Biography of Samuel S. Walker
Utah Biographies





SAMUEL SHARP WALKER
The late Samuel Sharp Walker was the eldest of the four well known Walker brothers, whose names are known, and honored and respected and who have accomplished so much towards the development and up building of Utah and its resources.

Samuel Sharp Walker was a son of Matthew and Mercy Long Walker, and was born at Yeadon, Yorkshire, England, September 22, 1835. The elder Walker was a prominent wool merchant of Yorkshire, England, and emigrated to this country in 1850, and while on his way to Utah he died at St. Louis, Missouri. His wife survived him, and passed away in Salt Lake City in December, 1863. Samuel Sharp Walker, together with his brothers, J. R., D. F., and M. H. arrived in Salt Lake City in September, 1852. After a couple of years working in St. Louis as clerks and peddling notions they finally saved enough money to move on to Utah. The brothers were natural born merchants, and came to the notice of William Nixon, the father of general merchandising in Utah, who gave them employment. The family settled first in the Third ward, where they afterwards purchased property, gradually acquiring possession of the greater part of a city block in the Seventh ward, where they afterwards lived, and there they built the handsome homes of the Walker brothers at the present day.

Sharp Walker turned his attention to farming and engaged in agricultural pursuits until 1859, when the famous house of Walker Brothers was organized at Camp Floyd. Here he joined his brothers in conducting the business and supplying the United States troops with merchandise. They soon built up a large business and became wealthy. After the departure of the troops, the brothers moved their store to Salt Lake City, and the famous store of Walker Brothers has been a landmark there ever since, and has grown to be one of the largest and most complete dry goods establishments in the entire Western country. The firm started in a small way, but soon acquired the location in which they are at the present day. This was in 1866.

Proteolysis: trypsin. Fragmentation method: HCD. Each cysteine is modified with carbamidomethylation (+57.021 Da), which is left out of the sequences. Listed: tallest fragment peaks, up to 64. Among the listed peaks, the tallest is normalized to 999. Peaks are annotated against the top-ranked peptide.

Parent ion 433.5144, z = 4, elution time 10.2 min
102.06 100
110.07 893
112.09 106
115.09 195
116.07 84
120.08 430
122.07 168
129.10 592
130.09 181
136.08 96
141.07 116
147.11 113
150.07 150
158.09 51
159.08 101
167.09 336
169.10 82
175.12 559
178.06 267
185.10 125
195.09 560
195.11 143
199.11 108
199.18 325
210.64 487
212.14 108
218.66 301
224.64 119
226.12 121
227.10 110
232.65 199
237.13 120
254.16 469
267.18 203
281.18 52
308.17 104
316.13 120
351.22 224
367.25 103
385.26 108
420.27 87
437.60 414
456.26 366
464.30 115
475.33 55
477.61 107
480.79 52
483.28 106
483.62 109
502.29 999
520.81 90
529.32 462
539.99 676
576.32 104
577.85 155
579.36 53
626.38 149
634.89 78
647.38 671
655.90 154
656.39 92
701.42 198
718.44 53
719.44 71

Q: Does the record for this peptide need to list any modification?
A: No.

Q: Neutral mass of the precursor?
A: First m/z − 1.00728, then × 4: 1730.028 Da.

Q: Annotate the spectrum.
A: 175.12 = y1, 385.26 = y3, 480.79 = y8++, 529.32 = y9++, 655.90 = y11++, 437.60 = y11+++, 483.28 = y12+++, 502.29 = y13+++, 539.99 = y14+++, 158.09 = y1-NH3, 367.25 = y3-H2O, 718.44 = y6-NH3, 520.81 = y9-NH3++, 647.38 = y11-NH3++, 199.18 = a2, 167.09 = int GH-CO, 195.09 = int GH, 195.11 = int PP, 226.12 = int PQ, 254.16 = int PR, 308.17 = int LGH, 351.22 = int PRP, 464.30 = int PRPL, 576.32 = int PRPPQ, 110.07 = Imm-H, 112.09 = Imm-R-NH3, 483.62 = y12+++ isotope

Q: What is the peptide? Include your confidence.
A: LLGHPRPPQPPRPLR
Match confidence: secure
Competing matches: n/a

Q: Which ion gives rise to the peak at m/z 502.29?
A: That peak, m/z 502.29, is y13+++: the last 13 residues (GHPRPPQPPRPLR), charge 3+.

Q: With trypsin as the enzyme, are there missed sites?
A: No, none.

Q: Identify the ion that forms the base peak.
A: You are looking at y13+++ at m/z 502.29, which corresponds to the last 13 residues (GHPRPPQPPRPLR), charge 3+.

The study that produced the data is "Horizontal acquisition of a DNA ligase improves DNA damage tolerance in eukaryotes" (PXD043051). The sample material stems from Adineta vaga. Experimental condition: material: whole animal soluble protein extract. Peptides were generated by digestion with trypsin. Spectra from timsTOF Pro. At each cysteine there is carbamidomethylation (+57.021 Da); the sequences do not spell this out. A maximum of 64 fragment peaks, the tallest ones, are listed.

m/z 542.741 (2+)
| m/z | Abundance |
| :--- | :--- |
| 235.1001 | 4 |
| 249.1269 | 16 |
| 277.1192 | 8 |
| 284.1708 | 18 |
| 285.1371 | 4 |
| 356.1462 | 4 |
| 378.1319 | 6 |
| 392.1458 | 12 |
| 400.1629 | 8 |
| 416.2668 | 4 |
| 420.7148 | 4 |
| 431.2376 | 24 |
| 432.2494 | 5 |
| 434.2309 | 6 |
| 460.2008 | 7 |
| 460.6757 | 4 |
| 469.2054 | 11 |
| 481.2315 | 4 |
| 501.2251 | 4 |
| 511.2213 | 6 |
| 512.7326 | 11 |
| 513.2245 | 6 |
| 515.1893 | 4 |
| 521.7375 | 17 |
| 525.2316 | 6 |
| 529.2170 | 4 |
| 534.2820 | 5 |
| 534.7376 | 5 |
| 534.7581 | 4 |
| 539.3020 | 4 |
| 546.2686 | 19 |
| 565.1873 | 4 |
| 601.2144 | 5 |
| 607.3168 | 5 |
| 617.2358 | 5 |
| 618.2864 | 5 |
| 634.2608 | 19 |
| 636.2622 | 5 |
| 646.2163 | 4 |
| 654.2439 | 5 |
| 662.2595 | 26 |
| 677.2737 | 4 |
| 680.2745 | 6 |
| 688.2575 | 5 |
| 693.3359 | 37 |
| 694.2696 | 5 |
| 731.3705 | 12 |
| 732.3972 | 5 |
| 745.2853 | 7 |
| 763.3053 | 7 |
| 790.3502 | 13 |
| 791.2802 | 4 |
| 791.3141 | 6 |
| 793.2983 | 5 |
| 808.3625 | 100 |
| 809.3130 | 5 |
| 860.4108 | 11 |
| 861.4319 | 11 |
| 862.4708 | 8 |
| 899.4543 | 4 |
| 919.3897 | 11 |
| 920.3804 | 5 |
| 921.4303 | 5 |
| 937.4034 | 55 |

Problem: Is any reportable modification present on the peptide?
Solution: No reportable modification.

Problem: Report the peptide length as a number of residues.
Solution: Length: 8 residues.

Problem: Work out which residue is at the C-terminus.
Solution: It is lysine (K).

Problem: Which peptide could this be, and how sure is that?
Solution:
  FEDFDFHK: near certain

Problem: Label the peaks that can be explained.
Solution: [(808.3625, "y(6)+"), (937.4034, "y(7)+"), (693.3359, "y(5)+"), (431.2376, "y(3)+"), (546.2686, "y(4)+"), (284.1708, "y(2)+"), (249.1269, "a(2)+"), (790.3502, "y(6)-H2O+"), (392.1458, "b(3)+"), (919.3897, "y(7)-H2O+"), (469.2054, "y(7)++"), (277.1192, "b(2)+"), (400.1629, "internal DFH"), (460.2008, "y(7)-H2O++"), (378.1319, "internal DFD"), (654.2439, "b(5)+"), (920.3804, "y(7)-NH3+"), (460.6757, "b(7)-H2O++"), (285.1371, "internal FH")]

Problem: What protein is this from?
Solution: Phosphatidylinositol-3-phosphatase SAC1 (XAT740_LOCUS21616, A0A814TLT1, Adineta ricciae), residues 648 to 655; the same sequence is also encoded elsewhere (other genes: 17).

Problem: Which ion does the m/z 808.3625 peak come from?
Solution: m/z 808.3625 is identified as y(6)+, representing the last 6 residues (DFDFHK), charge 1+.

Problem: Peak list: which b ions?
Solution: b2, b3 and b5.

The firm afterwards engaged in finance, and the present banking house of Walker Brothers was the outcome. Mining and other investments were also made, including the famous Emma mine, which was afterwards sold to English capitalists. The firm met with much success and only a few reverses, notable among which was the burning of the Walker opera house July 3, 1889. After the fire the building was remodeled and made into an office building known as the Atlas block. This was burned in 1903 and later rebuilt, and is now one of the largest office buildings in the city.

The Walker brothers were substantial citizens, public spirited and benevolent in the use of their wealth, and up to the time of the death of S. S. Walker, which occurred in 1887, he was actively engaged in business in Salt Lake City.

Samuel S. Walker was married January 5, 1857, and was the father of ten children, Samuel, Frederick, Elizabeth, Emma, Mercy, Nellie, Matthew Sharp, Fannie, Doris, and John Walker.

From:
Sketches of the Inter-Mountain States
1847 - 1909
Utah Idaho Nevada
Published by: The Salt Lake Tribune
Salt Lake City, Utah 1909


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